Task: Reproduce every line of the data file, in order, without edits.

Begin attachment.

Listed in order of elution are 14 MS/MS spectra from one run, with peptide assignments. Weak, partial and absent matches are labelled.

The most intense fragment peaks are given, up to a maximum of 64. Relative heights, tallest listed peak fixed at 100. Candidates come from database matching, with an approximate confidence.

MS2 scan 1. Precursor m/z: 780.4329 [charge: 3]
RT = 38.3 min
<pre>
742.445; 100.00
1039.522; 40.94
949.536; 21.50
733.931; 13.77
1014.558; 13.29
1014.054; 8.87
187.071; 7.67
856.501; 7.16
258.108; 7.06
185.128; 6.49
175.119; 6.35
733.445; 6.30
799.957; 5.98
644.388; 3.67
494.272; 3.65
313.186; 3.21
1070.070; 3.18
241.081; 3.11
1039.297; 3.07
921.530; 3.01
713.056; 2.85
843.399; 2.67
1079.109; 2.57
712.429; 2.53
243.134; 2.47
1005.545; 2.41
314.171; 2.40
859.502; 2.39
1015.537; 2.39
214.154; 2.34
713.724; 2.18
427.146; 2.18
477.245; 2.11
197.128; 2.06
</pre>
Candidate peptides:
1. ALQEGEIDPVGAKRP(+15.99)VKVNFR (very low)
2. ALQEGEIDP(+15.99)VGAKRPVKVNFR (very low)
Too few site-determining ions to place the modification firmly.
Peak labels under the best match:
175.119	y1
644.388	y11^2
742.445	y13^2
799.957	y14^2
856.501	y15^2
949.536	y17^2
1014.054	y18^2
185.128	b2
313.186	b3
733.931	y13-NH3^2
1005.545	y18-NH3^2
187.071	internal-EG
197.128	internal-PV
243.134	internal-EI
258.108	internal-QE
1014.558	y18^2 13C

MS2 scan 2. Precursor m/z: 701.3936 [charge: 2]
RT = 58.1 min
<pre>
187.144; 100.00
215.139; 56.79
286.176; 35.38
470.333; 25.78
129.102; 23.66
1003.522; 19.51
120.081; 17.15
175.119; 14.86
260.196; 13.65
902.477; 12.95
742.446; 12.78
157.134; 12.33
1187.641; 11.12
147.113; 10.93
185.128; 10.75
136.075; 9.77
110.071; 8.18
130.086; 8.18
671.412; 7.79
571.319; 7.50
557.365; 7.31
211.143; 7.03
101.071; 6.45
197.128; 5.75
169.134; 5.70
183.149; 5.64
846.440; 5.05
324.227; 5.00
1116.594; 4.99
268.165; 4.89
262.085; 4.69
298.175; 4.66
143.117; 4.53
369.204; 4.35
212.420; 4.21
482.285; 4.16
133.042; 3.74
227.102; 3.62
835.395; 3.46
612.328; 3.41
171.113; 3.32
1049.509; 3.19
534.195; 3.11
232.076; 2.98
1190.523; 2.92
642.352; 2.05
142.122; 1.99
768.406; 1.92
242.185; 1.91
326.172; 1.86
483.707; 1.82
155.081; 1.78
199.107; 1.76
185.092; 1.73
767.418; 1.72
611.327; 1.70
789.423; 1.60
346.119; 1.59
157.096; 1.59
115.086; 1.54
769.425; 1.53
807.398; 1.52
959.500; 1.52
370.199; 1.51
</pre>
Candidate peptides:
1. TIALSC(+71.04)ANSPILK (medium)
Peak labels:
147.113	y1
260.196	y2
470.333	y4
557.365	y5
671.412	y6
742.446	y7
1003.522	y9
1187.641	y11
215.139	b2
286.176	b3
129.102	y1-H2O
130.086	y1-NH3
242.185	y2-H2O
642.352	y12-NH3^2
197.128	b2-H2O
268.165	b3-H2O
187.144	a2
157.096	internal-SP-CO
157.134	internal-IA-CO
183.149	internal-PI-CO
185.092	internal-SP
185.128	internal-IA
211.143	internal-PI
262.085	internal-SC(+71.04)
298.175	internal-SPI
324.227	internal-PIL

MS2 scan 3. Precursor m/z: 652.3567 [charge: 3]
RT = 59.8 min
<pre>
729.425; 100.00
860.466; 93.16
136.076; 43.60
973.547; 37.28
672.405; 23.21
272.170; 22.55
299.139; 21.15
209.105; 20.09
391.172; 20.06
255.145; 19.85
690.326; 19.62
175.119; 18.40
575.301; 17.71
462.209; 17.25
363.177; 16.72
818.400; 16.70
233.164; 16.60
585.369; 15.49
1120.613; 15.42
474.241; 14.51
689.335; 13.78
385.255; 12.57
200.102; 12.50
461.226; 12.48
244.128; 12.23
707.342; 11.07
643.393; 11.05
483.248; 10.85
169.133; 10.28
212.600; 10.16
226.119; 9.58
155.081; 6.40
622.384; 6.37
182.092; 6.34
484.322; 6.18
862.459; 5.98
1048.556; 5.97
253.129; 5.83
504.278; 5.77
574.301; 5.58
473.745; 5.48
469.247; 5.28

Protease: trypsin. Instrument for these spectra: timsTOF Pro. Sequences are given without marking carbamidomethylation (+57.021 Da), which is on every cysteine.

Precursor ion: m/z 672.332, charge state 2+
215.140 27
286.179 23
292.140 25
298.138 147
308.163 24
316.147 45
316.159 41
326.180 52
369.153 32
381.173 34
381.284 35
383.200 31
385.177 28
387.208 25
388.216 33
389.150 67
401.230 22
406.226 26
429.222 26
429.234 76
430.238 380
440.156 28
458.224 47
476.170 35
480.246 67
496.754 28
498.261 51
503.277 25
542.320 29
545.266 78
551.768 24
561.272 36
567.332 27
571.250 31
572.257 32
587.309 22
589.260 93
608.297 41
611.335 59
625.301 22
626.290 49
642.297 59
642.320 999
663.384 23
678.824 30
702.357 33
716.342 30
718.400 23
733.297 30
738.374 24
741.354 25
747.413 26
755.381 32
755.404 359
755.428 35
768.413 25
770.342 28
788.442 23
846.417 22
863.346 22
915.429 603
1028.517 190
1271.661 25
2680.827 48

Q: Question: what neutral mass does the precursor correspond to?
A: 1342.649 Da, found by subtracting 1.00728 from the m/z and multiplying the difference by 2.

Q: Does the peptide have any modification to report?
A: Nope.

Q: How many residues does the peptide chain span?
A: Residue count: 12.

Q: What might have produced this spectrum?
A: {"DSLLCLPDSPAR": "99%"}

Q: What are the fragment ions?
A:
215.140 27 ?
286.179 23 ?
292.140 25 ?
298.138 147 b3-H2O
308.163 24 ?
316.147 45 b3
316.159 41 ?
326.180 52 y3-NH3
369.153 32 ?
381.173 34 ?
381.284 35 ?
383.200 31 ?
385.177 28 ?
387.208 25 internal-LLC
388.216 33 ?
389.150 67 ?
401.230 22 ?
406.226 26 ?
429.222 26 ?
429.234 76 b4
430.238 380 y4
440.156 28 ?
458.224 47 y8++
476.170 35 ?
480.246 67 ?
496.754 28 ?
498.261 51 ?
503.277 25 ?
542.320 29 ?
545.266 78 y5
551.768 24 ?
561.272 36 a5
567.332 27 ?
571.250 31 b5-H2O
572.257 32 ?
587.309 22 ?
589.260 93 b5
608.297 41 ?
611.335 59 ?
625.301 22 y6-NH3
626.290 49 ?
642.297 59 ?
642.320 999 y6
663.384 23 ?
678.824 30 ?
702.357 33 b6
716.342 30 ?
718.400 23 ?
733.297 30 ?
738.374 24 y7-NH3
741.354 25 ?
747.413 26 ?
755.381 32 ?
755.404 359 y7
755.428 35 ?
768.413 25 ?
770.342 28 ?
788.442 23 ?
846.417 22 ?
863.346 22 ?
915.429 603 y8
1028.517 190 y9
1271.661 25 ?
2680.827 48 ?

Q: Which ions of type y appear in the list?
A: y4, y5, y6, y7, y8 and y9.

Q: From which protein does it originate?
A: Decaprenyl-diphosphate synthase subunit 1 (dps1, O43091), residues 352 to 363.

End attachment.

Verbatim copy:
Listed in order of elution are 14 MS/MS spectra from one run, with peptide assignments. Weak, partial and absent matches are labelled.

The most intense fragment peaks are given, up to a maximum of 64. Relative heights, tallest listed peak fixed at 100. Candidates come from database matching, with an approximate confidence.

MS2 scan 1. Precursor m/z: 780.4329 [charge: 3]
RT = 38.3 min
<pre>
742.445; 100.00
1039.522; 40.94
949.536; 21.50
733.931; 13.77
1014.558; 13.29
1014.054; 8.87
187.071; 7.67
856.501; 7.16
258.108; 7.06
185.128; 6.49
175.119; 6.35
733.445; 6.30
799.957; 5.98
644.388; 3.67
494.272; 3.65
313.186; 3.21
1070.070; 3.18
241.081; 3.11
1039.297; 3.07
921.530; 3.01
713.056; 2.85
843.399; 2.67
1079.109; 2.57
712.429; 2.53
243.134; 2.47
1005.545; 2.41
314.171; 2.40
859.502; 2.39
1015.537; 2.39
214.154; 2.34
713.724; 2.18
427.146; 2.18
477.245; 2.11
197.128; 2.06
</pre>
Candidate peptides:
1. ALQEGEIDPVGAKRP(+15.99)VKVNFR (very low)
2. ALQEGEIDP(+15.99)VGAKRPVKVNFR (very low)
Too few site-determining ions to place the modification firmly.
Peak labels under the best match:
175.119	y1
644.388	y11^2
742.445	y13^2
799.957	y14^2
856.501	y15^2
949.536	y17^2
1014.054	y18^2
185.128	b2
313.186	b3
733.931	y13-NH3^2
1005.545	y18-NH3^2
187.071	internal-EG
197.128	internal-PV
243.134	internal-EI
258.108	internal-QE
1014.558	y18^2 13C

MS2 scan 2. Precursor m/z: 701.3936 [charge: 2]
RT = 58.1 min
<pre>
187.144; 100.00
215.139; 56.79
286.176; 35.38
470.333; 25.78
129.102; 23.66
1003.522; 19.51
120.081; 17.15
175.119; 14.86
260.196; 13.65
902.477; 12.95
742.446; 12.78
157.134; 12.33
1187.641; 11.12
147.113; 10.93
185.128; 10.75
136.075; 9.77
110.071; 8.18
130.086; 8.18
671.412; 7.79
571.319; 7.50
557.365; 7.31
211.143; 7.03
101.071; 6.45
197.128; 5.75
169.134; 5.70
183.149; 5.64
846.440; 5.05
324.227; 5.00
1116.594; 4.99
268.165; 4.89
262.085; 4.69
298.175; 4.66
143.117; 4.53
369.204; 4.35
212.420; 4.21
482.285; 4.16
133.042; 3.74
227.102; 3.62
835.395; 3.46
612.328; 3.41
171.113; 3.32
1049.509; 3.19
534.195; 3.11
232.076; 2.98
1190.523; 2.92
642.352; 2.05
142.122; 1.99
768.406; 1.92
242.185; 1.91
326.172; 1.86
483.707; 1.82
155.081; 1.78
199.107; 1.76
185.092; 1.73
767.418; 1.72
611.327; 1.70
789.423; 1.60
346.119; 1.59
157.096; 1.59
115.086; 1.54
769.425; 1.53
807.398; 1.52
959.500; 1.52
370.199; 1.51
</pre>
Candidate peptides:
1. TIALSC(+71.04)ANSPILK (medium)
Peak labels:
147.113	y1
260.196	y2
470.333	y4
557.365	y5
671.412	y6
742.446	y7
1003.522	y9
1187.641	y11
215.139	b2
286.176	b3
129.102	y1-H2O
130.086	y1-NH3
242.185	y2-H2O
642.352	y12-NH3^2
197.128	b2-H2O
268.165	b3-H2O
187.144	a2
157.096	internal-SP-CO
157.134	internal-IA-CO
183.149	internal-PI-CO
185.092	internal-SP
185.128	internal-IA
211.143	internal-PI
262.085	internal-SC(+71.04)
298.175	internal-SPI
324.227	internal-PIL

MS2 scan 3. Precursor m/z: 652.3567 [charge: 3]
RT = 59.8 min
<pre>
729.425; 100.00
860.466; 93.16
136.076; 43.60
973.547; 37.28
672.405; 23.21
272.170; 22.55
299.139; 21.15
209.105; 20.09
391.172; 20.06
255.145; 19.85
690.326; 19.62
175.119; 18.40
575.301; 17.71
462.209; 17.25
363.177; 16.72
818.400; 16.70
233.164; 16.60
585.369; 15.49
1120.613; 15.42
474.241; 14.51
689.335; 13.78
385.255; 12.57
200.102; 12.50
461.226; 12.48
244.128; 12.23
707.342; 11.07
643.393; 11.05
483.248; 10.85
169.133; 10.28
212.600; 10.16
226.119; 9.58
155.081; 6.40
622.384; 6.37
182.092; 6.34
484.322; 6.18
862.459; 5.98
1048.556; 5.97
253.129; 5.83
504.278; 5.77
574.301; 5.58
473.745; 5.48
469.247; 5.28

Protease: trypsin. Instrument for these spectra: timsTOF Pro. Sequences are given without marking carbamidomethylation (+57.021 Da), which is on every cysteine.

Precursor ion: m/z 672.332, charge state 2+
215.140 27
286.179 23
292.140 25
298.138 147
308.163 24
316.147 45
316.159 41
326.180 52
369.153 32
381.173 34
381.284 35
383.200 31
385.177 28
387.208 25
388.216 33
389.150 67
401.230 22
406.226 26
429.222 26
429.234 76
430.238 380
440.156 28
458.224 47
476.170 35
480.246 67
496.754 28
498.261 51
503.277 25
542.320 29
545.266 78
551.768 24
561.272 36
567.332 27
571.250 31
572.257 32
587.309 22
589.260 93
608.297 41
611.335 59
625.301 22
626.290 49
642.297 59
642.320 999
663.384 23
678.824 30
702.357 33
716.342 30
718.400 23
733.297 30
738.374 24
741.354 25
747.413 26
755.381 32
755.404 359
755.428 35
768.413 25
770.342 28
788.442 23
846.417 22
863.346 22
915.429 603
1028.517 190
1271.661 25
2680.827 48

Q: Question: what neutral mass does the precursor correspond to?
A: 1342.649 Da, found by subtracting 1.00728 from the m/z and multiplying the difference by 2.

Q: Does the peptide have any modification to report?
A: Nope.

Q: How many residues does the peptide chain span?
A: Residue count: 12.

Q: What might have produced this spectrum?
A: {"DSLLCLPDSPAR": "99%"}

Q: What are the fragment ions?
A:
215.140 27 ?
286.179 23 ?
292.140 25 ?
298.138 147 b3-H2O
308.163 24 ?
316.147 45 b3
316.159 41 ?
326.180 52 y3-NH3
369.153 32 ?
381.173 34 ?
381.284 35 ?
383.200 31 ?
385.177 28 ?
387.208 25 internal-LLC
388.216 33 ?
389.150 67 ?
401.230 22 ?
406.226 26 ?
429.222 26 ?
429.234 76 b4
430.238 380 y4
440.156 28 ?
458.224 47 y8++
476.170 35 ?
480.246 67 ?
496.754 28 ?
498.261 51 ?
503.277 25 ?
542.320 29 ?
545.266 78 y5
551.768 24 ?
561.272 36 a5
567.332 27 ?
571.250 31 b5-H2O
572.257 32 ?
587.309 22 ?
589.260 93 b5
608.297 41 ?
611.335 59 ?
625.301 22 y6-NH3
626.290 49 ?
642.297 59 ?
642.320 999 y6
663.384 23 ?
678.824 30 ?
702.357 33 b6
716.342 30 ?
718.400 23 ?
733.297 30 ?
738.374 24 y7-NH3
741.354 25 ?
747.413 26 ?
755.381 32 ?
755.404 359 y7
755.428 35 ?
768.413 25 ?
770.342 28 ?
788.442 23 ?
846.417 22 ?
863.346 22 ?
915.429 603 y8
1028.517 190 y9
1271.661 25 ?
2680.827 48 ?

Q: Which ions of type y appear in the list?
A: y4, y5, y6, y7, y8 and y9.

Q: From which protein does it originate?
A: Decaprenyl-diphosphate synthase subunit 1 (dps1, O43091), residues 352 to 363.